As said above, in snow it may make sense to run a slightly lower pressure for added road contact ara.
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Old December 25th, 2017, 06:21   #9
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i had a 85 Honda FWD accord POS in 2013-2015 and it did epic in the snow on $20 barn yard find tires (all seasons) Winter tires are EPIC if installed right. 45psi? WOW thats way to high. try driving around with 25psi, then 20, then 18 and if its REALLY BAD SNOW and your not going to go that fist, under 40 you can go down to 15. 45psi means the tire has NO way to grip the slush its just a knife trying to push away the slush and snow. This is 90% the issue you had here if you have a good alignment. FIY this is what i do on ALL my cars and works very well. It can also help to put 100 lbs of bagged sand or a few logs in your front seat and your trunk. 200 lbs is a great spot but any amount will help with traction.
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Old December 25th, 2017, 08:24   #10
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UPDATE
Ok, thank you many helpful people, I have been checking through things one at a time here and this is what I’ve found out:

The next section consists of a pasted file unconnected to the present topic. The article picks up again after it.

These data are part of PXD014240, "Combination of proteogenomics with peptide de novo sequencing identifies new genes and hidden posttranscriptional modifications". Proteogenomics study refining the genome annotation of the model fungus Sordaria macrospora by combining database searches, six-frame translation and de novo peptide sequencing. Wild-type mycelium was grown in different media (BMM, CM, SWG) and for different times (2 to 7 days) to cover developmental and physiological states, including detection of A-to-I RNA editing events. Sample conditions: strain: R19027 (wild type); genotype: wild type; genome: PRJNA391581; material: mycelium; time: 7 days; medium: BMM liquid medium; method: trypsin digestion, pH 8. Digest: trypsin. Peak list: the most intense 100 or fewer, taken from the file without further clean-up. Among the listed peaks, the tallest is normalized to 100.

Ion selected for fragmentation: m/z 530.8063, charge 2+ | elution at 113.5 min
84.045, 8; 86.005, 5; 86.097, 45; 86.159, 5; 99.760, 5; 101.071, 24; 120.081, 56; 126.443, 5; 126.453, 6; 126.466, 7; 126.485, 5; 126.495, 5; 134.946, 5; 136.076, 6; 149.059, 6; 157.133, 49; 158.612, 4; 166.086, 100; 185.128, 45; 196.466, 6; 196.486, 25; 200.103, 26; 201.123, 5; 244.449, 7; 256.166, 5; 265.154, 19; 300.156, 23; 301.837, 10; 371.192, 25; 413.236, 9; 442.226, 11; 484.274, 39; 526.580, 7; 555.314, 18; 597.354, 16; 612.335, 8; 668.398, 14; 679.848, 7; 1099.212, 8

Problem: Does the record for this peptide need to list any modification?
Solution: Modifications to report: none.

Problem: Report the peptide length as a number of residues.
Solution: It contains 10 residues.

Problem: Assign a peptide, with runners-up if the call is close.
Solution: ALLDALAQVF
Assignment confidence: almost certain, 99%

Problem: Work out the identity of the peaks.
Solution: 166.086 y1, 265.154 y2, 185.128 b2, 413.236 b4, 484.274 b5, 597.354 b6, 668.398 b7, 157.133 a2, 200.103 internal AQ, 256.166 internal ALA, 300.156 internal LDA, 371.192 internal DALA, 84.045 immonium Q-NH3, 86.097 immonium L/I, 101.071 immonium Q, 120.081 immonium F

The tire brand is TOYO. They have Left/Raifht written on the tire and they ARE on the right on the right sides of the car. They look like they have arrows, but are facing the wrong way? I don’t know how this could be fixed though, since this is how they were bought and are each the same, unless they are on the rims wrong? But that’s the sellers fault then. I added a picture below.
FRONT BACK

Additionally, I checked the pressure and it is high, the sticker recommends about 10psi less so I’m going to bleed some out when I get off work and see if that helps on the way home.

And also, about the alignment, I had it in and they said it looks pretty good but didn’t want to hook it up until the second strut goes in. Fortunately that won’t be long, and then I will have the alignment done.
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Old December 25th, 2017, 08:34   #11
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arrows pointed in the wrong direction to forward rotation of the tire means it will not provide much if any grip in the snow, should be able to remove and reinstall the wheels in the correct orientation on the vehicle yourself